The offshore wind turbine capacity arms race has been driven into overdrive of late, with MHI Vestas breaking its own records, one after another, while GE Renewable Energy sits on the sidelines, safe in the knowledge that, when its 12 MW Haliade-X is installed in demonstration form sometime next year, it will have the world’s largest feet-wet offshore wind turbine.

MHI Vestas has been leading the way through 2018, however. The world’s most powerful currently operational wind turbines are the 8.8 MW v164 turbines installed at the European Offshore Wind Deployment Centre (EOWDC) in Aberdeen, Scotland, which was officially opened earlier this month. MHI Vestas has also been the owner of the world’s most powerful commercially available wind turbine thanks to its V164-9.5 MW turbines that passed their final certifications in June and have already been ordered and are expected to be installed by the end of 2019.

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1974 - 2000 Energy-saving measures

Since buying my own home, I have applied a large number of energy-saving measures.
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2010-09 Energy Resources and Rates for Depletables and Renewables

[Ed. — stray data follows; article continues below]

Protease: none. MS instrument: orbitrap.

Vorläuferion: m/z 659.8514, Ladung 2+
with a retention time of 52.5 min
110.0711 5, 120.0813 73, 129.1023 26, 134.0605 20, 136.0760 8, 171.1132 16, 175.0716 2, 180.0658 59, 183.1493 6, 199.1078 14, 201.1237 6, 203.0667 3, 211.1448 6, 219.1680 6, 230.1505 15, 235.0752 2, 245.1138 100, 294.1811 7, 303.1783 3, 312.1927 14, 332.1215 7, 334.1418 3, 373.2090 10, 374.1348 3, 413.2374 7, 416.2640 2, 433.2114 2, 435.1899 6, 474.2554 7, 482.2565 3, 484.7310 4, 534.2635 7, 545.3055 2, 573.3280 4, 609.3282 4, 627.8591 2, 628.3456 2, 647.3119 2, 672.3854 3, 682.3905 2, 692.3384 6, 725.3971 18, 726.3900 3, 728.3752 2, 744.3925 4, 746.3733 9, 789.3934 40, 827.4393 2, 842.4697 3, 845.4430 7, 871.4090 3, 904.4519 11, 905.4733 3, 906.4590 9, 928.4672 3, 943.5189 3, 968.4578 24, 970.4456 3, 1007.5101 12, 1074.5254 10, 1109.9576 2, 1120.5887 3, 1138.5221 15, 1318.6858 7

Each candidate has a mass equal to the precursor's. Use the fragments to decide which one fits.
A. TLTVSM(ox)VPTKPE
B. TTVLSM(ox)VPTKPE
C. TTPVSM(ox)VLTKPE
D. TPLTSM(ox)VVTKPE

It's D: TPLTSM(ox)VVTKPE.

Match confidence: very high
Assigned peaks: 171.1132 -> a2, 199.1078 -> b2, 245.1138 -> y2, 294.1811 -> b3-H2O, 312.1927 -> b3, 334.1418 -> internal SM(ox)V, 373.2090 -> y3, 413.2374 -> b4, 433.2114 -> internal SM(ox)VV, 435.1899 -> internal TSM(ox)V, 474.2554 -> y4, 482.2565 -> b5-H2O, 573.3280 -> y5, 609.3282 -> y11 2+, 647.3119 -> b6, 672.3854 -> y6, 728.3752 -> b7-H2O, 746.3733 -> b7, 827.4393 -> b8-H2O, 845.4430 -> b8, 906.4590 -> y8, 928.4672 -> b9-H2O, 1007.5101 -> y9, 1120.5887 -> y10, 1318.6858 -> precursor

I produced a presentation showing that the peak discovery of depletable fuels, such as oil, gas, coal and uranium, occurs some 35 years before peak production, so giving ample warning.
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2017-11-23 No subsidies for green power projects before 2025, says UK Treasury

Companies hoping to build new windfarms, solar plants and tidal lagoons, have been dealt a blow after the government said there would be no new subsidies for clean power projects until 2025 at the earliest.
The Treasury said it had taken the decision to “protect” consumers, because households and businesses were facing an annual cost of about £9bn on their energy bills to pay for wind, solar and nuclear subsidies to which it had already committed.
The revelation that there will be no more money for projects before 2025 could dash hopes for pioneering projects such as the proposed £1.3bn tidal lagoon in Swansea, which has a mooted launch date of 2022.
In a Treasury document on carbon levies published on Wednesday, officials said: “On the basis of the current forecast, there will be no new low-carbon electricity levies until 2025.

Environmental groups criticised the Treasury move. The WWF said it was a huge disappointment, while Greenpeace claimed Wednesday’s budget was one of the least green ever.
Business groups also reacted with dismay. The pro-environment Aldersgate Group, whose members include BT, Ikea and Marks & Spencer, said the lack of clarity on low-carbon power investments was disappointing.
James Court, head of policy at the Renewable Energy Association, said: “The UK government seem to be turning their back on renewables by announcing no new support for projects post-2020 and a freeze on carbon taxes.”